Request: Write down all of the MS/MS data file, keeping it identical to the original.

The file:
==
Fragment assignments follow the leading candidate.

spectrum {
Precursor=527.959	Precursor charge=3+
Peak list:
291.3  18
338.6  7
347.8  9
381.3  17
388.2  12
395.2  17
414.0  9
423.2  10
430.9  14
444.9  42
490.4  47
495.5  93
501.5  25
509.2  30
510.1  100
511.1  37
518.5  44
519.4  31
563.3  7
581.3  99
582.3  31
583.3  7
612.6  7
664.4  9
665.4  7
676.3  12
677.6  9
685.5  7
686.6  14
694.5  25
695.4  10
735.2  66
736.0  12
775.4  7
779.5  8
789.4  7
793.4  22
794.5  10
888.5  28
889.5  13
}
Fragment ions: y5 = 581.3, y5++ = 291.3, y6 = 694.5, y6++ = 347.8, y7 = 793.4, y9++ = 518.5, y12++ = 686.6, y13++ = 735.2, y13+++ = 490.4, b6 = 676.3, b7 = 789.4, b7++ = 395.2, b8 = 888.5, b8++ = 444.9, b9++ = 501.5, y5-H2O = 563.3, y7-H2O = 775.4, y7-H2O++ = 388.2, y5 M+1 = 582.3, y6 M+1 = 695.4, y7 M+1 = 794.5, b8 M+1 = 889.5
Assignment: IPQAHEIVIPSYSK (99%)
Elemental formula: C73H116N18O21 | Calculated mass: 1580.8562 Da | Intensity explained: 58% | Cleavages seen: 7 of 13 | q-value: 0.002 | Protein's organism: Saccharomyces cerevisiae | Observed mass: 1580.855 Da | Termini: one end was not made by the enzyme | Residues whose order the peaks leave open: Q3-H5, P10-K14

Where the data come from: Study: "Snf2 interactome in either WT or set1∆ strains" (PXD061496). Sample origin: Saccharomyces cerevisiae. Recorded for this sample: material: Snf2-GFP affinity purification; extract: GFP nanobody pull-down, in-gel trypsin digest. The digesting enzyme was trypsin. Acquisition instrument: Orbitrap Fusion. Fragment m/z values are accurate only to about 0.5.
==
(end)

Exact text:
Fragment assignments follow the leading candidate.

spectrum {
Precursor=527.959	Precursor charge=3+
Peak list:
291.3  18
338.6  7
347.8  9
381.3  17
388.2  12
395.2  17
414.0  9
423.2  10
430.9  14
444.9  42
490.4  47
495.5  93
501.5  25
509.2  30
510.1  100
511.1  37
518.5  44
519.4  31
563.3  7
581.3  99
582.3  31
583.3  7
612.6  7
664.4  9
665.4  7
676.3  12
677.6  9
685.5  7
686.6  14
694.5  25
695.4  10
735.2  66
736.0  12
775.4  7
779.5  8
789.4  7
793.4  22
794.5  10
888.5  28
889.5  13
}
Fragment ions: y5 = 581.3, y5++ = 291.3, y6 = 694.5, y6++ = 347.8, y7 = 793.4, y9++ = 518.5, y12++ = 686.6, y13++ = 735.2, y13+++ = 490.4, b6 = 676.3, b7 = 789.4, b7++ = 395.2, b8 = 888.5, b8++ = 444.9, b9++ = 501.5, y5-H2O = 563.3, y7-H2O = 775.4, y7-H2O++ = 388.2, y5 M+1 = 582.3, y6 M+1 = 695.4, y7 M+1 = 794.5, b8 M+1 = 889.5
Assignment: IPQAHEIVIPSYSK (99%)
Elemental formula: C73H116N18O21 | Calculated mass: 1580.8562 Da | Intensity explained: 58% | Cleavages seen: 7 of 13 | q-value: 0.002 | Protein's organism: Saccharomyces cerevisiae | Observed mass: 1580.855 Da | Termini: one end was not made by the enzyme | Residues whose order the peaks leave open: Q3-H5, P10-K14

Where the data come from: Study: "Snf2 interactome in either WT or set1∆ strains" (PXD061496). Sample origin: Saccharomyces cerevisiae. Recorded for this sample: material: Snf2-GFP affinity purification; extract: GFP nanobody pull-down, in-gel trypsin digest. The digesting enzyme was trypsin. Acquisition instrument: Orbitrap Fusion. Fragment m/z values are accurate only to about 0.5.